Charles Kurzman has presented a meticulous anatomy of the Iranian revolution and has dexterously treated the anomalies usually inherent in revolutions.
Charles Kurzman has presented a meticulous anatomy of the Iranian revolution and has dexterously treated the anomalies usually inherent in revolutions. The author shifts through revolution theories and shows with pages and pages of documentation and references how they related to the Iranian revolution or missed it. Kurzman's opus is certainly a valuable contribution to the historiography and sociological analysis of an important revolution of our age that led to a large scale politicization of Islam in those parts of the world where this religion prevailed.
Coupled with this broad indictment in The Unthinkable Revolution in. Iran are critiques targeted at what Kurzman . main thesis, it proceeds in the same mode as those explanations that the. book dismisses for their partial validity and constitutive defect. Iran are critiques targeted at what Kurzman labels the political, orga-. nizational, cultural, economic, and military explanations of revolutions.
The shah of Iran, Mohammad Reza Pahlavi, would remain on the throne for the .
The shah of Iran, Mohammad Reza Pahlavi, would remain on the throne for the foreseeable future: This was the firm conclusion of a top-secret CIA analysis issued in October 1978. Revisiting the circumstances surrounding the fall of the shah, Kurzman offers rare insight into the nature and evolution of the Iranian revolution and into the ultimate unpredictability of protest movements in general. A corrective to 20-20 hindsight, this book reveals shortcomings of analyses that make the Iranian revolution or any major protest movement seem inevitable in retrospect.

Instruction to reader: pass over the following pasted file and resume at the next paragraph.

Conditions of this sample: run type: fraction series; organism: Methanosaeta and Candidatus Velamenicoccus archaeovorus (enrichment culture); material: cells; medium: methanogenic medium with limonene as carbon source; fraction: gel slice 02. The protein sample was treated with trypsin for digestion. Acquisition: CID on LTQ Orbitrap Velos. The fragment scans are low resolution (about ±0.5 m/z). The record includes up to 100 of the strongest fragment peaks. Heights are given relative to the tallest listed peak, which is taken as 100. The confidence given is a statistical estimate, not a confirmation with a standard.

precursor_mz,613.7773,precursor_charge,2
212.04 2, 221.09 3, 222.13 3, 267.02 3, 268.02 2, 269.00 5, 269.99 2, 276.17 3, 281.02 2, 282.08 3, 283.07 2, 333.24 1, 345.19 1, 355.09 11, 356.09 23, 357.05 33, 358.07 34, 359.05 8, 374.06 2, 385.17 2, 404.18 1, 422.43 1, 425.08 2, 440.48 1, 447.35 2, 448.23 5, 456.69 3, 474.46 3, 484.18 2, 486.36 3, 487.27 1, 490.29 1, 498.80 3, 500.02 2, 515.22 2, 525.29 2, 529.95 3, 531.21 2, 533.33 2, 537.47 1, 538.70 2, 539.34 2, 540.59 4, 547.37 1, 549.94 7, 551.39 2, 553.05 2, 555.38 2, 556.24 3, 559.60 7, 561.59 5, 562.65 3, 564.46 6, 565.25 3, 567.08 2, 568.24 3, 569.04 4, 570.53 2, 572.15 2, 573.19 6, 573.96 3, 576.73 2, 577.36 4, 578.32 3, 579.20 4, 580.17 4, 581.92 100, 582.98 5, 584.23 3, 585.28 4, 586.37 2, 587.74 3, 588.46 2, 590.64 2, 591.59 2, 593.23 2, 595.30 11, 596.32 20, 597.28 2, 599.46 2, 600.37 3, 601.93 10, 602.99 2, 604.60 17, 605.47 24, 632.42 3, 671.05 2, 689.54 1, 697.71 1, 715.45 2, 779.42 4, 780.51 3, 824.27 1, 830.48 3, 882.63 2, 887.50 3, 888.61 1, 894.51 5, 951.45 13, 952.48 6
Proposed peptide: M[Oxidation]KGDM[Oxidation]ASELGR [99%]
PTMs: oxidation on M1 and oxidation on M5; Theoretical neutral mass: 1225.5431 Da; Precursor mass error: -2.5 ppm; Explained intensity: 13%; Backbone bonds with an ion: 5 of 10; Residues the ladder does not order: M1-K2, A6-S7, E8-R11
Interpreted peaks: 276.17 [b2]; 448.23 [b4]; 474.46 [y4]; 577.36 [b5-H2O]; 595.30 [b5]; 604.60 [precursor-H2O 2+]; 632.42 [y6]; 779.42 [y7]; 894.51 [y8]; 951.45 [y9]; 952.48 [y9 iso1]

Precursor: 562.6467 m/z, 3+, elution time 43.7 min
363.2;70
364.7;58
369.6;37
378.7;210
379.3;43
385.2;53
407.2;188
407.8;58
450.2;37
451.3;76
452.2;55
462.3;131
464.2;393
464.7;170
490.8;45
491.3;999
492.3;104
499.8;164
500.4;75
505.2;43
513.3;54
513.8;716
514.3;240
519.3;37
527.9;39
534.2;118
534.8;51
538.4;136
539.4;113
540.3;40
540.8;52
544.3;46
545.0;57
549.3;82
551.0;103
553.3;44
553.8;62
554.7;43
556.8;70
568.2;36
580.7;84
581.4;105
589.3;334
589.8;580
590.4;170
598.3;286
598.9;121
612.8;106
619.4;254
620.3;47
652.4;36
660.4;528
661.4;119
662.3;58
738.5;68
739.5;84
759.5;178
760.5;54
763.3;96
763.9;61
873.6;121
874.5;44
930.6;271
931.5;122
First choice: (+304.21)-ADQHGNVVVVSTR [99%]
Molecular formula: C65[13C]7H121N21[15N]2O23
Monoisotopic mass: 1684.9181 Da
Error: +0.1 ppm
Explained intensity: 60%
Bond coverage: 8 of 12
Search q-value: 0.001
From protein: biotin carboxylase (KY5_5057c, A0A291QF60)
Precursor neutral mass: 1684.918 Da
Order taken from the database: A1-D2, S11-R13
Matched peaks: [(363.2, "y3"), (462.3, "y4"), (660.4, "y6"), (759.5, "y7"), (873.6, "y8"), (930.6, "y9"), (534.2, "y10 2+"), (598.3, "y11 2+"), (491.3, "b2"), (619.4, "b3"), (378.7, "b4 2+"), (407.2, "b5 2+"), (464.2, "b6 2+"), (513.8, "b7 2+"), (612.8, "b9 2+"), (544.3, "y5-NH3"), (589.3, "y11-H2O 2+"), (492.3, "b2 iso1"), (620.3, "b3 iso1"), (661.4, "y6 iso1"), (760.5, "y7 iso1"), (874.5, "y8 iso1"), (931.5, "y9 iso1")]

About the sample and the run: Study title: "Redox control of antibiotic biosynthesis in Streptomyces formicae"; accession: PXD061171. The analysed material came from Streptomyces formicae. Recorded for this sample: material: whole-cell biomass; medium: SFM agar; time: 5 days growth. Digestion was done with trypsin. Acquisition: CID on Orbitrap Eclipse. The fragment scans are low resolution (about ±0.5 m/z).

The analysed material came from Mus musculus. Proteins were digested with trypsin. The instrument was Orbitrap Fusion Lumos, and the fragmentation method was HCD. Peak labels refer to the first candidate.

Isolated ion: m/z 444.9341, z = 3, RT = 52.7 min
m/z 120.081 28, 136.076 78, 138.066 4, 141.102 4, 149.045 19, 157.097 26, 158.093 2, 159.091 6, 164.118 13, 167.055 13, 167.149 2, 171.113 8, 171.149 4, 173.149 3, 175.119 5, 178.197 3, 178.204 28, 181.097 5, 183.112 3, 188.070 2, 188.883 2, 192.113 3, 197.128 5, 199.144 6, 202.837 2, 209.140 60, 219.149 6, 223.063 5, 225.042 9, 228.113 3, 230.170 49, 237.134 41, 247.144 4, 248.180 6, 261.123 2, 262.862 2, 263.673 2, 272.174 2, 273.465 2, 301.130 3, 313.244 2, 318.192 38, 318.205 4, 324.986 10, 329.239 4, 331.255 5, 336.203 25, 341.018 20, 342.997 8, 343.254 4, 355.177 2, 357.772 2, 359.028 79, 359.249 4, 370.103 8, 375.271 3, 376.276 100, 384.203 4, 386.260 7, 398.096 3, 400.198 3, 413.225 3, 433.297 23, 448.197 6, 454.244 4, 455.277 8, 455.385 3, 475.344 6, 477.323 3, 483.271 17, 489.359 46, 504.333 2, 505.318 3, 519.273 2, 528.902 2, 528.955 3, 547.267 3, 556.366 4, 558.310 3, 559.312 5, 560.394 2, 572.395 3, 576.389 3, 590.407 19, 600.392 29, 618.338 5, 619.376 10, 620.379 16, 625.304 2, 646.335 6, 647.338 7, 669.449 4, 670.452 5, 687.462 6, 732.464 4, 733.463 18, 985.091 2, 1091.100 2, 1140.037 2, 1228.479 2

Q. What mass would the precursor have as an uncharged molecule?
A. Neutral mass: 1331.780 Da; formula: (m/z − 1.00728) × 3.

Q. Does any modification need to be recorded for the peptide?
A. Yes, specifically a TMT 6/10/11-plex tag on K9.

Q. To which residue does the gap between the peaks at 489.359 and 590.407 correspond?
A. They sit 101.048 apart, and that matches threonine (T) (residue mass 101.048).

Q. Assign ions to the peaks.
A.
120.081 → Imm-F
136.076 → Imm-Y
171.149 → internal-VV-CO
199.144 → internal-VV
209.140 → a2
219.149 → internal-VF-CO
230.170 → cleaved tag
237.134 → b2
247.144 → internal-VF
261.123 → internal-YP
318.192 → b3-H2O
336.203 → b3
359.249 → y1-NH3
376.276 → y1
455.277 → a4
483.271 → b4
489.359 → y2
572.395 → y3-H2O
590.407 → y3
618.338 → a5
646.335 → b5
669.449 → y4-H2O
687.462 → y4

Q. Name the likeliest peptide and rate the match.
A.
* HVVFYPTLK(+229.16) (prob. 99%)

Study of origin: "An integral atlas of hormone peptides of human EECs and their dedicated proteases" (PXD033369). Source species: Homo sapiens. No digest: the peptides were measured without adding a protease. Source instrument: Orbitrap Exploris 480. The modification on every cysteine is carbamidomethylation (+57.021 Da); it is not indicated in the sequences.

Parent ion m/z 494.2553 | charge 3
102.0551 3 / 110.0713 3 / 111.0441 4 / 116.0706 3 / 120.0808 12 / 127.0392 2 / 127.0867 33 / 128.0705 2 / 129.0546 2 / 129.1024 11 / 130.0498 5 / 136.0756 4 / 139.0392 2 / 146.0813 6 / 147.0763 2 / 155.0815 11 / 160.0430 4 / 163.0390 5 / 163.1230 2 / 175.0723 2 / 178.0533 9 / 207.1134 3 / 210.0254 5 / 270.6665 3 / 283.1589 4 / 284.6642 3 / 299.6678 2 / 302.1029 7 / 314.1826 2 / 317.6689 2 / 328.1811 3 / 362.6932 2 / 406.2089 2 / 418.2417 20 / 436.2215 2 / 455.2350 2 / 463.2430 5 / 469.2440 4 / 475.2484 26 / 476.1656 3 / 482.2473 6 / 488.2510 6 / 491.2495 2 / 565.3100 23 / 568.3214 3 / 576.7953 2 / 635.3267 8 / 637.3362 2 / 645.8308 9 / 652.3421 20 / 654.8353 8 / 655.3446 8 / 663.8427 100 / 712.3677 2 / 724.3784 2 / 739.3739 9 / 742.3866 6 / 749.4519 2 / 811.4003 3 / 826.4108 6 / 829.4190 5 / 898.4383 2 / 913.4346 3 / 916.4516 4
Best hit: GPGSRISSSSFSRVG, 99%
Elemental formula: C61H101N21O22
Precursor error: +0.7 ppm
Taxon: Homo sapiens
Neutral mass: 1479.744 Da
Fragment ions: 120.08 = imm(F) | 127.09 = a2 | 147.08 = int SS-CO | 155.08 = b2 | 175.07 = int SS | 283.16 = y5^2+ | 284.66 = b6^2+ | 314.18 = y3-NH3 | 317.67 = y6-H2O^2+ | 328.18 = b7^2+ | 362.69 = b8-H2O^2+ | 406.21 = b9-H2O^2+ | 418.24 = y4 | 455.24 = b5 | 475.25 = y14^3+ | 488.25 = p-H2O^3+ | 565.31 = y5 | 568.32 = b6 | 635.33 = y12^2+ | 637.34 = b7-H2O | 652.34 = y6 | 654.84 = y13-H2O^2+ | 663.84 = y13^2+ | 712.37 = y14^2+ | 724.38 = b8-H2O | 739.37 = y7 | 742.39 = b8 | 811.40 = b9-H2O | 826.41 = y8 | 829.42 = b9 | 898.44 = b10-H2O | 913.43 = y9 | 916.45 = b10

Harvard University Press 2004 With the move to military government in November 1978, Kurzman considers the .
Harvard University Press 2004. With the move to military government in November 1978, Kurzman considers the failure of force. The Shah's illness and lack of leadership played a role, as did the military's divisions and the risks of troop fraternization. The actual text of The Unthinkable Revolution in Iran barely comes to 170 pages, with another 110 devoted to ancillary material, which includes an excellent ten page essay "About the Sources" as well as detailed notes, a bibliography, and an index.
Start by marking The Unthinkable Revolution in Iran as Want to Read .
Start by marking The Unthinkable Revolution in Iran as Want to Read: Want to Read savin. ant to Read. As one Iranian recalls, "The future was up in the ai. One hundred days later the shah-despite his massive military, fearsome security police, and superpower support was overthrown by a popular and largely peaceful revolution.
The unthinkable revolution in Iran. The confused experience of revolution. M Browers, C Kurzman. Lexington Books, 2004. Harvard University Press, 2009. Modernist Islam, 1840-1940: a sourcebook. Oxford University Press, USA, 2002. Philosophy of the social sciences 34 (3), 328-351, 2004.
Charles Kurzman (author). The shah of Iran, Mohammad Reza Pahlavi, would remain on the throne for the foreseeable future: This was the firm conclusion of a top-secret CIA analysis issued in October 1978. His book provides a striking picture of the chaotic conditions under which Iranians acted, participating in protest only when they expected others to do so too, the process approaching critical mass in unforeseen and unforeseeable ways.
The Iran Hostage Crisis, a Chronology of Daily Developments: Report, . Congress, House Committee on Foreign Affairs and Library of Congress. The Unthinkable Revolution in Iran, Charles Kurzman. Foreign Affairs and National Defense Division. Government Printing Office, 1981. Harvard University Press, 2004. Reading Lolita in Tehran, Azar Nafisi.